Continue reading "The Numbers Game"
In March 2002, the Bush administration announced a new approach to development called the Millennium Challenge Account (MCA). Lauded in the press as “an audacious attempt by the Bush administration to rewrite the rules of foreign development assistance,” the MCA was designed to be free from the constraints of the contradictory and sometimes self-defeating Congressional earmarks that have historically reduced or crippled other organizations’ ability to react efficiently, as well as the morass of legislation that makes many government bureaucracies cumbersome and inefficient. The MCA was to be less constrained by American foreign policy considerations and thus freer to dedicate its time and resources more specifically to promoting transformative change. Since its inception in January 2004, the MCA and the corporation that manages that account, the Millennium Challenge Corporation (MCC), has done just that by emphasizing performance and competition, and by working only with nations that have already established the preconditions necessary to use aid wisely.
This article first appeared in the 2006 edition of SAIS Perspectives at Johns Hopkins School of Advanced International Studies (SAIS).
Continue reading "Incentives and Capacity at the MCC"
It’s invigorating and astonishing to see how much economic progress has been made in Nicaragua over not just the eight years I’ve been living in and writing about Nicaragua but over the past two years in particular. The Nicaraguan government gets circumspect credit for some of the legislative reforms that have made this progress possible, but the lion’s share of the praise goes to Nicaragua’s increasingly vibrant private sector which has been responsible for an economic transformation that I find truly stunning. Here are ten things I saw in Nicaragua in January 2006 that tell me Nicaragua is economically better off than it was in 1998 when I first arrived as a Peace Corps volunteer.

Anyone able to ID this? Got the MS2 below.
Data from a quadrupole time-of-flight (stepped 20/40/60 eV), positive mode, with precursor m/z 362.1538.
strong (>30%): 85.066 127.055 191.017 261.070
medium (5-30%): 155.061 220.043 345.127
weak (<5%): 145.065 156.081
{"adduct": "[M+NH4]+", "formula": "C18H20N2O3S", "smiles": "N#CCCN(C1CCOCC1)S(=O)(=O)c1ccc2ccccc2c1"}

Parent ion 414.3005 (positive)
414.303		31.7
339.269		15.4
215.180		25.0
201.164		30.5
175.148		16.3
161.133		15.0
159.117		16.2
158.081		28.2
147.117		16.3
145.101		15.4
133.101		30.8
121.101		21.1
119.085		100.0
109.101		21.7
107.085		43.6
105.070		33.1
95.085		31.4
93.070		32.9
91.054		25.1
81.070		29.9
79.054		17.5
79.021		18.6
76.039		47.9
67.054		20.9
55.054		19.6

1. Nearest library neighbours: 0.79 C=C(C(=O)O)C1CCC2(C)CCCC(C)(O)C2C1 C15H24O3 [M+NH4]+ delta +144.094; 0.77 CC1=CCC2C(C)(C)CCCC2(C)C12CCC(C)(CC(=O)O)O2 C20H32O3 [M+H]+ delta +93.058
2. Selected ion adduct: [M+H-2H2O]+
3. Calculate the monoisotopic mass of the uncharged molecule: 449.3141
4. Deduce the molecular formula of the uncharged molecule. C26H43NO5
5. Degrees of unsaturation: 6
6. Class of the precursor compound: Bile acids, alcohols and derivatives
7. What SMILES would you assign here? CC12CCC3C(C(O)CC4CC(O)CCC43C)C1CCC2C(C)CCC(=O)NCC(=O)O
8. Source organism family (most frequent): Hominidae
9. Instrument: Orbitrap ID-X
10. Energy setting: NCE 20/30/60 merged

Continue reading "Ode to Entrepreneurship - Top 10 Signs of Progress in Nicaragua"
This paper looks at current policy with regard to the economic embargo on Cuba and recommends dropping the embargo. It was published in the BC Journal of SAIS Bologna. Find the paper here.
This paper looks at two nations that developed economically according to very different paradigms from 1960 through the 21st century, and extracts lessons for developing countries looking for strategies for economic development. This paper was part of the SAIS I-Dev Final Integrating Seminar.
Download the paper in PDF format here.
Continue reading "Strategies of Development: Indonesia and Malaysia 1960-present"
This paper looks at the growth and strengthening of democracy in Nicaragua from the Sandinista revolution until 2003, taking into account the threat posed by the pacto
and a popular waning of enthusiasm for democracy in the nation.
You can read it in PDF format here.
Continue reading "Democratic Consolidation in Nicaragua 1979-2003"
In this paper I take a hard look at both sides of the privatization of public utilities: the pro-academic, Washington Consensus side, and the pro-people side, to try to get to the bottom of whether privatization of public utilities provides any net benefit.
You can download the paper in PDF format here.
Continue reading "The Privatization of Public Utilities"